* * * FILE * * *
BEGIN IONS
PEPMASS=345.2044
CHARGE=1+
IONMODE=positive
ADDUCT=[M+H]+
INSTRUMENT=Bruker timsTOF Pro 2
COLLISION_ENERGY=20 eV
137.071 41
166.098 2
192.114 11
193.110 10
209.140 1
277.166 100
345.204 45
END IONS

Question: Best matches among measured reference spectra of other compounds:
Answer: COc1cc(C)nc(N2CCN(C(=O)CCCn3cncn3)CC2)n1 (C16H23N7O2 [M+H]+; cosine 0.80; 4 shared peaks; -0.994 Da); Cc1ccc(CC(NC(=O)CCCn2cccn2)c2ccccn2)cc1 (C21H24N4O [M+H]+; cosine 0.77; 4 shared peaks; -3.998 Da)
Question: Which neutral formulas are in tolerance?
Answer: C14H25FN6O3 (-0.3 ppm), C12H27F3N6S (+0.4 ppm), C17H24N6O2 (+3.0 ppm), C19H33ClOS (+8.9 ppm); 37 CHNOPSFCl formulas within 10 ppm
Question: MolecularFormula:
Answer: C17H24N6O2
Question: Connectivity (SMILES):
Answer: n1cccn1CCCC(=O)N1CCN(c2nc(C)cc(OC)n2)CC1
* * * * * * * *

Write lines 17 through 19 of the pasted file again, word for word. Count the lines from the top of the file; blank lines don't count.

Answer: COc1cc(C)nc(N2CCN(C(=O)CCCn3cncn3)CC2)n1 (C16H23N7O2 [M+H]+; cosine 0.80; 4 shared peaks; -0.994 Da); Cc1ccc(CC(NC(=O)CCCn2cccn2)c2ccccn2)cc1 (C21H24N4O [M+H]+; cosine 0.77; 4 shared peaks; -3.998 Da)
Question: Which neutral formulas are in tolerance?
Answer: C14H25FN6O3 (-0.3 ppm), C12H27F3N6S (+0.4 ppm), C17H24N6O2 (+3.0 ppm), C19H33ClOS (+8.9 ppm); 37 CHNOPSFCl formulas within 10 ppm